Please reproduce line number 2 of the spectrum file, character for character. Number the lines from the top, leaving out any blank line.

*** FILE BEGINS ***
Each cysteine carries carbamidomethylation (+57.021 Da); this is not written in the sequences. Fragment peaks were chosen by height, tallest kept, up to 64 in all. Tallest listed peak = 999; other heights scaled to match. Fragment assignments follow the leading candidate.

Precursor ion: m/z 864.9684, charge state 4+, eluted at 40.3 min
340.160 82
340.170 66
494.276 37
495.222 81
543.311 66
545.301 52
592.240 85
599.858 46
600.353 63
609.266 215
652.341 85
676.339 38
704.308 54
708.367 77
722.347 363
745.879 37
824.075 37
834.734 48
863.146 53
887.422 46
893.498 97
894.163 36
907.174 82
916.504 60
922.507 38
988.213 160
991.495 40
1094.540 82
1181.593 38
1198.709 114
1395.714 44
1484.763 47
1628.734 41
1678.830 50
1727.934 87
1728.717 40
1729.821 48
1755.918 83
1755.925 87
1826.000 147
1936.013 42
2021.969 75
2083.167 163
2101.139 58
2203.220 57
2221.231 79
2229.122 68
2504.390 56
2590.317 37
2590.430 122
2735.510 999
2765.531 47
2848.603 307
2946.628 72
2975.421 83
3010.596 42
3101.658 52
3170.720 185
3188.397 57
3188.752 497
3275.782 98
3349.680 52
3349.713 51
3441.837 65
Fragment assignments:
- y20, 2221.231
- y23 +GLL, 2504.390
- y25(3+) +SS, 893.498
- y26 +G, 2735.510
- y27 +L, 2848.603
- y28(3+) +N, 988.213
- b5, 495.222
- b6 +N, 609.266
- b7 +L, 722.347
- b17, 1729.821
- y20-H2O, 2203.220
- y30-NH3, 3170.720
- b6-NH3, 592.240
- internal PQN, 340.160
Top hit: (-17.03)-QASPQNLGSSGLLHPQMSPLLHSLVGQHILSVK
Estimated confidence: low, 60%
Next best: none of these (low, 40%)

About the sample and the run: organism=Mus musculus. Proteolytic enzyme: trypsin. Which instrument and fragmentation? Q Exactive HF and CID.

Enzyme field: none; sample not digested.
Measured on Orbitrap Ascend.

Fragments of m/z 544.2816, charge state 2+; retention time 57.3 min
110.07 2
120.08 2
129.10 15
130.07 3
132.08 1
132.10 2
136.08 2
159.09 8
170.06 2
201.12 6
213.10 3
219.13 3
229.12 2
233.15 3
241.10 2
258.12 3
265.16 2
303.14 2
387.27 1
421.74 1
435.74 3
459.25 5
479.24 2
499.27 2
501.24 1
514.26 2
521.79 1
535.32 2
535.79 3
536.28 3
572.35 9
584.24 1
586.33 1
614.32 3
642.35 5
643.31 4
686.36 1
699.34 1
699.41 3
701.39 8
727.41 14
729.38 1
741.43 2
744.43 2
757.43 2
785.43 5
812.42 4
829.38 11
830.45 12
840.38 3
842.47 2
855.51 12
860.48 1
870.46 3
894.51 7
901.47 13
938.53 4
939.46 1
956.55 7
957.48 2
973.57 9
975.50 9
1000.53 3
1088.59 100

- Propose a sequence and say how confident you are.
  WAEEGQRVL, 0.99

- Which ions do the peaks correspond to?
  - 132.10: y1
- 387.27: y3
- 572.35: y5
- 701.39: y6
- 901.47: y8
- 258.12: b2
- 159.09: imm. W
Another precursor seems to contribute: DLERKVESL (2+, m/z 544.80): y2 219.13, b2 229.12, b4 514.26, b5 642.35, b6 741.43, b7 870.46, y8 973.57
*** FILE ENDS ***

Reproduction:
Precursor ion: m/z 864.9684, charge state 4+, eluted at 40.3 min